LIFE ON EARTH: 3.2 BILLION YEARS AGO:

Discussion in 'General Science & Technology' started by paddoboy, Feb 16, 2015.

  1. paddoboy Valued Senior Member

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    Ancient rocks show life could have flourished on Earth 3.2 billion years ago:

    A spark from a lightning bolt, interstellar dust, or a subsea volcano could have triggered the very first life on Earth. But what happened next? Life can exist without oxygen, but without plentiful nitrogen to build genes - essential to viruses, bacteria and all other organisms - life on the early Earth would have been scarce.

    The ability to use atmospheric nitrogen to support more widespread life was thought to have appeared roughly 2 billion years ago. Now research from the University of Washington looking at some of the planet's oldest rocks finds evidence that 3.2 billion years ago, life was already pulling nitrogen out of the air and converting it into a form that could support larger communities.

    Read more at: http://phys.org/news/2015-02-ancient-life-flourished-earth-billion.html#jCp
     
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  3. danshawen Valued Senior Member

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    Life will use whatever conditions and/ or resources are available in order to survive. They do not need to be complex (at first) in order to do so. It is always a work in progress. It has to be, otherwise mass extinctions caused by things like global warming or cooling would also sterilize. Whenever a venue for survival is cut off, another becomes expressed via the action of the hox genes. If all venues for survival are cut off, it will nonetheless re-create itself, although the specific form may be different.

    Another force is at work here. Spooky, eh? What do you think of the garden?
     
    Last edited: Feb 20, 2015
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  5. Ophiolite Valued Senior Member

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    Incorrect.
    1. It will use whatever conditions/resources its current phenotype permits it to use. This automatically places significant limits upon its options.
    2. It will use these in an attempt to survive. There is no assurance of success. Survival is not guaranteed.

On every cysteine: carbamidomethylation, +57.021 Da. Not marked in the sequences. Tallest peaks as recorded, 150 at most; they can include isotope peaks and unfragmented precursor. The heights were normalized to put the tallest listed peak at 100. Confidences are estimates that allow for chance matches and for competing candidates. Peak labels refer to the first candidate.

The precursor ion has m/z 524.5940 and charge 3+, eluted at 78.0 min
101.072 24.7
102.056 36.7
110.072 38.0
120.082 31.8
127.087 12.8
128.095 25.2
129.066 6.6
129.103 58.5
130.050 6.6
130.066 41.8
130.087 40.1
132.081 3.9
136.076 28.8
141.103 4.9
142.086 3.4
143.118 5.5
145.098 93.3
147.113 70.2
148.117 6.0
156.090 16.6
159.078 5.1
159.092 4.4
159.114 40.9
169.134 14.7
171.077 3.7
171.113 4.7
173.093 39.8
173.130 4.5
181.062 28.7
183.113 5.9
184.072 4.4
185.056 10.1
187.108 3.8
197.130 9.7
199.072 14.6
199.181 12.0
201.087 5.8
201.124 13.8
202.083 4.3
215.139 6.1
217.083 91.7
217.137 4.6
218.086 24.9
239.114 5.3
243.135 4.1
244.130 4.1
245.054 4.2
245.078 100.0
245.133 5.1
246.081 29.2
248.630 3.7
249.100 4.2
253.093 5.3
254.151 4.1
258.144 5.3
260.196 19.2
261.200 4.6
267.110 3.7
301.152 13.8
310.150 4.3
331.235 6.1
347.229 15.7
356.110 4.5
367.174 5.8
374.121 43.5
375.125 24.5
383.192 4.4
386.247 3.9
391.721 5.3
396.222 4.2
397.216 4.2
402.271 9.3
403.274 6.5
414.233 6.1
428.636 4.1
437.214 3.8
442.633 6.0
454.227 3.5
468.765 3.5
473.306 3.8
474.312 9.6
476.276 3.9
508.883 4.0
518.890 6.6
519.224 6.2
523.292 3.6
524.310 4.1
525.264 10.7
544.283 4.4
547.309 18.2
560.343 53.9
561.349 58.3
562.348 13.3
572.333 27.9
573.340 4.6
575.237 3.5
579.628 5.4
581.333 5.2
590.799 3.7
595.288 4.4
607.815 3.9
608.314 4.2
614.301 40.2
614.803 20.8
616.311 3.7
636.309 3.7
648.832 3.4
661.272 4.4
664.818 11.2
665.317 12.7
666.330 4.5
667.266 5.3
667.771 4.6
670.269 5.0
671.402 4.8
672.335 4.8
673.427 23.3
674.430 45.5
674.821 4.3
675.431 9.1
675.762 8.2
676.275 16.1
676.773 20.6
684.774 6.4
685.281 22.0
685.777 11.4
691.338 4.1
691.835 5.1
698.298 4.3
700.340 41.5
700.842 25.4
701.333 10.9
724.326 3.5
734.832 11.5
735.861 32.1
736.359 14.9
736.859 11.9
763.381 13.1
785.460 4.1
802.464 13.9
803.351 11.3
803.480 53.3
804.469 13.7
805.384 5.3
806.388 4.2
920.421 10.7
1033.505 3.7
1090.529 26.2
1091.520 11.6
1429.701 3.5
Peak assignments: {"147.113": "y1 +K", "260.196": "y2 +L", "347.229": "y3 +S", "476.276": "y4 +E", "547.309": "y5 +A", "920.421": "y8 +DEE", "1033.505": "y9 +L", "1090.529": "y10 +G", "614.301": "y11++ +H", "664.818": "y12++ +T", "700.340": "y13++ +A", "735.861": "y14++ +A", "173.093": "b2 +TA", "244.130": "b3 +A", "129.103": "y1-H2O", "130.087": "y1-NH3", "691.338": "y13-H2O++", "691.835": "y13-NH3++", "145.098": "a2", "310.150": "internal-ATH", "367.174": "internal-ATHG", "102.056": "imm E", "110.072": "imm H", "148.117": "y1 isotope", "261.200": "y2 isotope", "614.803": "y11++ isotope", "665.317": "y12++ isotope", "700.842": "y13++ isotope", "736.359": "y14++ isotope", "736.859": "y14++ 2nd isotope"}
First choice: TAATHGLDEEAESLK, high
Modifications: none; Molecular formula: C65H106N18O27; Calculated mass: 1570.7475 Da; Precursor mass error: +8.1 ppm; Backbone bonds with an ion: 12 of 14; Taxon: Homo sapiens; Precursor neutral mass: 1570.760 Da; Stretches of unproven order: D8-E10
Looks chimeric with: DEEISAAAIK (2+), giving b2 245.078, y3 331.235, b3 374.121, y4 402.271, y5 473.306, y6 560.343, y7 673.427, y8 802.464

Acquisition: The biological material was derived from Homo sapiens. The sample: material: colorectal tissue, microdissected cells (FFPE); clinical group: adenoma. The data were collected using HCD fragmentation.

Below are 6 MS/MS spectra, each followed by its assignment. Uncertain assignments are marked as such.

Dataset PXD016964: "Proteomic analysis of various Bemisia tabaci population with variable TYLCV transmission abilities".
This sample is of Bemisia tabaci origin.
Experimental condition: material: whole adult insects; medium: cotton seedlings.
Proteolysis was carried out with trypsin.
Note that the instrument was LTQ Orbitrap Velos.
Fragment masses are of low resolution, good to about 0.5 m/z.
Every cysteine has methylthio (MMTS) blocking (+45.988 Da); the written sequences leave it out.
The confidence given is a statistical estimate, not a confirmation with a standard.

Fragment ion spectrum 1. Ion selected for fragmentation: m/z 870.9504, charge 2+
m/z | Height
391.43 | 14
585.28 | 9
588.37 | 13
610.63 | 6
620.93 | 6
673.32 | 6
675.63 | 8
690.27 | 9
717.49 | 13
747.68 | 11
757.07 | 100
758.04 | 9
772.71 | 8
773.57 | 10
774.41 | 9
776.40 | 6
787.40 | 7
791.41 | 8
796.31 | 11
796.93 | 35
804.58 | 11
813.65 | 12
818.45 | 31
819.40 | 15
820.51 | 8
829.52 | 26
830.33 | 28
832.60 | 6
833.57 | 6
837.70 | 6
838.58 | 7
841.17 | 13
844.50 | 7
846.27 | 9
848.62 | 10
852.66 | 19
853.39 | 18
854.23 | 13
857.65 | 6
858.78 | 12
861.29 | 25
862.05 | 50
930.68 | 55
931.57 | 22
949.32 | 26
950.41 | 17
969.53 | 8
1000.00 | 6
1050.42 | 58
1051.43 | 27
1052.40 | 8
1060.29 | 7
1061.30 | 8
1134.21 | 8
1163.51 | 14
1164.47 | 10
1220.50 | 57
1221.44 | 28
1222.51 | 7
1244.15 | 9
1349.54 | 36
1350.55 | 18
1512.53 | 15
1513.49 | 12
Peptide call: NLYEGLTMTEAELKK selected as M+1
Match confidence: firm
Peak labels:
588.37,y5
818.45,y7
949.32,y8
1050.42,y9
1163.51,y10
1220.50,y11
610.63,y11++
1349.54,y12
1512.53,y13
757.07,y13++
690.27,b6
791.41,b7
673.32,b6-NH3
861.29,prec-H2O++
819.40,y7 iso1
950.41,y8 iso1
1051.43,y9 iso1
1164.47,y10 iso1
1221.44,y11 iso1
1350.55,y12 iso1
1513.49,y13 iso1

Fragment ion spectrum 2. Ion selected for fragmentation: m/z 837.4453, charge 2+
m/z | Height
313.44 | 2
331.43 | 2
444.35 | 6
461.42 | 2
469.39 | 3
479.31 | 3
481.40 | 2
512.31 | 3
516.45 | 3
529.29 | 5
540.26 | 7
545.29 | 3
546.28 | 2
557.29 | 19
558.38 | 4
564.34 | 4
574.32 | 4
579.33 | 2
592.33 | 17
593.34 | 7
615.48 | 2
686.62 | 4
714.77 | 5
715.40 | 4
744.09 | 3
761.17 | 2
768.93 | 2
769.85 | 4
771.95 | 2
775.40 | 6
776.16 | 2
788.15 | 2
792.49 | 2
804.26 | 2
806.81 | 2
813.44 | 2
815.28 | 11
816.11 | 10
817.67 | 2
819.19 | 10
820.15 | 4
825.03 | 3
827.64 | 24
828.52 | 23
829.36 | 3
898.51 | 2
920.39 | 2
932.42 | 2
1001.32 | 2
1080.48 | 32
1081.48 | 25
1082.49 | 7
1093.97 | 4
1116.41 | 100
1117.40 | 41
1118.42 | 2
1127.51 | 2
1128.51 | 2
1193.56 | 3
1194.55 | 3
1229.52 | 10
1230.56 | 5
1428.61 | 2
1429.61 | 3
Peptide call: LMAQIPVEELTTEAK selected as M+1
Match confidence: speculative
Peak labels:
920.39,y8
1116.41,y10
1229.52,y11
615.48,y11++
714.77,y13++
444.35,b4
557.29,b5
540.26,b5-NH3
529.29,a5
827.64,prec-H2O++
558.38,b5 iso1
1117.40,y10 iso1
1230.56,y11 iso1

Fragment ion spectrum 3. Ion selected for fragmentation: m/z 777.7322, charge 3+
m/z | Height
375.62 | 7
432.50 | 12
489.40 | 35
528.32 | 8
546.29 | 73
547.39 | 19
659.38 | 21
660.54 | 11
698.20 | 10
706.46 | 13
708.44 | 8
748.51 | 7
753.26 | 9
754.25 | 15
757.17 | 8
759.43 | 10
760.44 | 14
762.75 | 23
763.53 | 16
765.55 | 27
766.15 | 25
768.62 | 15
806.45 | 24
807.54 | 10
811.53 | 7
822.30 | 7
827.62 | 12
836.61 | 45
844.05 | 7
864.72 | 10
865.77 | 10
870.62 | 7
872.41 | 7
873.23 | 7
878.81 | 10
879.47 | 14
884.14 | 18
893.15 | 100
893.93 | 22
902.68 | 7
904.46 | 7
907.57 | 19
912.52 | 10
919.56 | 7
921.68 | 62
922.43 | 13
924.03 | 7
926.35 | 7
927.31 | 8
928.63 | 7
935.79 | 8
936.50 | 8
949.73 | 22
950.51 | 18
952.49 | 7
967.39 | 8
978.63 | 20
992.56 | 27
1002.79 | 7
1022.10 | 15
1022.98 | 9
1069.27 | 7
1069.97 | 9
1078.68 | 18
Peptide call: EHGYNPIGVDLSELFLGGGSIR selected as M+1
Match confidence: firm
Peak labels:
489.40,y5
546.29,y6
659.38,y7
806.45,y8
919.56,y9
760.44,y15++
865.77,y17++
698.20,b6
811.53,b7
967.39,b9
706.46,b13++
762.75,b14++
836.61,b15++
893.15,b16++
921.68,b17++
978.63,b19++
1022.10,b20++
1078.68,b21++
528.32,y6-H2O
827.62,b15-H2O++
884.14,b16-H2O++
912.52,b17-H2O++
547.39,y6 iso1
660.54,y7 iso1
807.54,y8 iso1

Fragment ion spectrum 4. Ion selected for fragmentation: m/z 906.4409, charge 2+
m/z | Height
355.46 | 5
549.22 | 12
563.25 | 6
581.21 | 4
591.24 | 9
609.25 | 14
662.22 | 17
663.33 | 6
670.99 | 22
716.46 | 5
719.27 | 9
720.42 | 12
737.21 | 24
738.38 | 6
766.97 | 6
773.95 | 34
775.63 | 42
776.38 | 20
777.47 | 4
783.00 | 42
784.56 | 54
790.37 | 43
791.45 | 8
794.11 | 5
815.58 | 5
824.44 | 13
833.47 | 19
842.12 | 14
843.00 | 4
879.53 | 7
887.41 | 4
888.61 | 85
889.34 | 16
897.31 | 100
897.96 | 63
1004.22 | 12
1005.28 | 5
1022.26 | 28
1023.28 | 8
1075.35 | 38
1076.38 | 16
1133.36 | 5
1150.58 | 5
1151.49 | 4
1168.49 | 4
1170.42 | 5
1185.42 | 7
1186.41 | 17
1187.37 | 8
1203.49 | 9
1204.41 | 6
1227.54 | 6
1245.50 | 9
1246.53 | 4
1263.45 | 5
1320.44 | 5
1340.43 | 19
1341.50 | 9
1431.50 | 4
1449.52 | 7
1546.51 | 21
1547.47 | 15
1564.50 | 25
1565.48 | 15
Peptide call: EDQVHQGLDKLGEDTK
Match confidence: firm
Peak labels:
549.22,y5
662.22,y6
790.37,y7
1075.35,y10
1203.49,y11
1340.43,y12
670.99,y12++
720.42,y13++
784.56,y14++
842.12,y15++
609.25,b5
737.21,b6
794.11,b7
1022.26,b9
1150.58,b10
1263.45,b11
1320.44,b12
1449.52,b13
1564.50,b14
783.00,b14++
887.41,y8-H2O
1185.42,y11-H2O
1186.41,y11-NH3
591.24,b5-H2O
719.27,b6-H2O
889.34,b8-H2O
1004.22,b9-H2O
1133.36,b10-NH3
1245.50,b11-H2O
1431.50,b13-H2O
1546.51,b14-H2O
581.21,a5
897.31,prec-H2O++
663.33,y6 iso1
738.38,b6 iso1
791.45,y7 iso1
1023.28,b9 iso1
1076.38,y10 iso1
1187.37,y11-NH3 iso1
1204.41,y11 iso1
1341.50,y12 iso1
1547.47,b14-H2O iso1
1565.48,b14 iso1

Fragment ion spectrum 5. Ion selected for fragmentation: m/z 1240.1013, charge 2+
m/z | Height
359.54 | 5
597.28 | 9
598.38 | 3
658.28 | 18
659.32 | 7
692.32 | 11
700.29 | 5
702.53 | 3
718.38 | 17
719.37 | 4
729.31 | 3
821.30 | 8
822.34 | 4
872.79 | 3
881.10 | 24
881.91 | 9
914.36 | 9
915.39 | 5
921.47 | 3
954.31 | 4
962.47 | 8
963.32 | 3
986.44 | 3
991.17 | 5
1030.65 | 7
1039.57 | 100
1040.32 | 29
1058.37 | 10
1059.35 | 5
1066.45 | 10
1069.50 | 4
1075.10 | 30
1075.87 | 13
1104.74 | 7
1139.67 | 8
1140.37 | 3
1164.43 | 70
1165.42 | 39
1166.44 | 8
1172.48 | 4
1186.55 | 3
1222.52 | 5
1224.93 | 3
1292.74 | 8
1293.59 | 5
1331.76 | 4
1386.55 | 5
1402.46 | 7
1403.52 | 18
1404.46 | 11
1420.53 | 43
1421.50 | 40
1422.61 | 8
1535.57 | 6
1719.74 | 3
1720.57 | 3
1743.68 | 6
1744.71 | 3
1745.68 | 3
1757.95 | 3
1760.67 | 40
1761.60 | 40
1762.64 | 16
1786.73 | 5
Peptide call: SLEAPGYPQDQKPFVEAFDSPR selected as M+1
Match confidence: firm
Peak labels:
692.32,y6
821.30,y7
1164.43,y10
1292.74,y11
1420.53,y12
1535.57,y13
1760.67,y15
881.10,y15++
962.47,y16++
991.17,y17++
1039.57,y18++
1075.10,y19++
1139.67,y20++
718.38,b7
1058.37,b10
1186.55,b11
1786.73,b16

Incorrect. Compared with crystallisation in a magma chamber, or establishment of Hadley cells, the first life was biochemically complex.


    How so? A mass extinction is not equivalent to a total extinction. If that is what you are trying to say then you are just contrasting the definitions of two related, but different concepts.

    Please provide citations to support this claim.


    so, you claim that life would re-appear, on the Earth, if it were to suffer total extinction? That is a bold claim. Will you retract it, or support it?

    Really? And what force is that?
     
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  7. GeoffP Caput gerat lupinum Valued Senior Member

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    Me.

    Pee on a rock 3.2 billion years ago, and they never shut up about it.
     
  8. danshawen Valued Senior Member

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    By "total extinction", I mean complete elimination of all living genomes. But this is a fantasy short of any event other than conversion of our Sun to a red giant, consuming the entire mass of the Earth as fuel for fusion.

    I do claim that life would re-appear on Earth in some form short of the total extinction event in the previous paragraph. I do not have a citation. I do not have research other than the obvious observation that life exists now, and it probably didn't at some time in the distant past. Many of the materials necessary to create life here evidently originated in the cores of exploding supernovae. Positing a higher power as a motivation for this creation is an idea repugnant to me, but the fact that we are here and are having this conversation strongly suggests that it would happen even in the presence of a different set of energy resources, materials, and circumstances. Life is evidently not possible without the power of exploding supernovae, but this does not motivate me to believe the input to the system is possessed of the self-awareness necessary to intentionally create life from the substances it eventually produces through atomic fusion.

    http://www.biologytimes.com/primordial-soup-revisited/

    The Nobel-Prize winning work on hox genes (genotypes of bilaterally symmetrical animals starting with worms) and also crystalline studies of DNA(a) and (b) has lowered the bar in terms of the number of random mutations necessary to produce viable organisms from basically nothing but the amino acids produced in the Miller-Urey experiment. You only need about 60 amino acids, perhaps much less, in the right order for the process we refer to as life to begin from inanimate carbon-nitrogen-hydrogen-oxygen compounds. I've no idea if there may be simpler forms possible with other resources. This is a distinct possibility.